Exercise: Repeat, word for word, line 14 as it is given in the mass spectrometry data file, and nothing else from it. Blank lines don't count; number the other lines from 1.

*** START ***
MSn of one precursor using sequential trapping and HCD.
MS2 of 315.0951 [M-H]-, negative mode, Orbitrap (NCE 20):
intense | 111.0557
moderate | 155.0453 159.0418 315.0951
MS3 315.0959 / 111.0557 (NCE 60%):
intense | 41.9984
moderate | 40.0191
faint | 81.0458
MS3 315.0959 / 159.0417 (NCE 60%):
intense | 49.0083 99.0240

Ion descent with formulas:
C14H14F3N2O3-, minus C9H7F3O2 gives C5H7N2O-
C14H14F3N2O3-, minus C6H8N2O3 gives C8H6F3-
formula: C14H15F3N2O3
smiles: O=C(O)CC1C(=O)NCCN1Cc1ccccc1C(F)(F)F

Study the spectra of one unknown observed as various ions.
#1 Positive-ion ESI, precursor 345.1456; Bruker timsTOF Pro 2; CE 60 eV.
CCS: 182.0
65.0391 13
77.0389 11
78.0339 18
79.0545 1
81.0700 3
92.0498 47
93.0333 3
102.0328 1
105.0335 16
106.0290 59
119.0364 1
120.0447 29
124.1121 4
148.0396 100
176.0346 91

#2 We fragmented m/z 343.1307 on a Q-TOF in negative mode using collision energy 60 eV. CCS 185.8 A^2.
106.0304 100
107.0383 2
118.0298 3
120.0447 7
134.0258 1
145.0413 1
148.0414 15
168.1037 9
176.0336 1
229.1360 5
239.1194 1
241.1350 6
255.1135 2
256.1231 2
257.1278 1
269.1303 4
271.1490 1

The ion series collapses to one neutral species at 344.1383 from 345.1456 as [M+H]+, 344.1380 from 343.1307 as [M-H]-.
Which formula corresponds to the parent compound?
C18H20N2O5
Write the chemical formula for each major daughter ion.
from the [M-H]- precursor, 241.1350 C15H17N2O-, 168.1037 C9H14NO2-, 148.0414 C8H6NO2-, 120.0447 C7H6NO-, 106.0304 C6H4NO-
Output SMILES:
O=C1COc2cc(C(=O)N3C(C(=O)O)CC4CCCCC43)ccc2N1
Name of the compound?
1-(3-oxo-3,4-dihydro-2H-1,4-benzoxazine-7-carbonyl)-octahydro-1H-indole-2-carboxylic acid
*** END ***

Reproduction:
formula: C14H15F3N2O3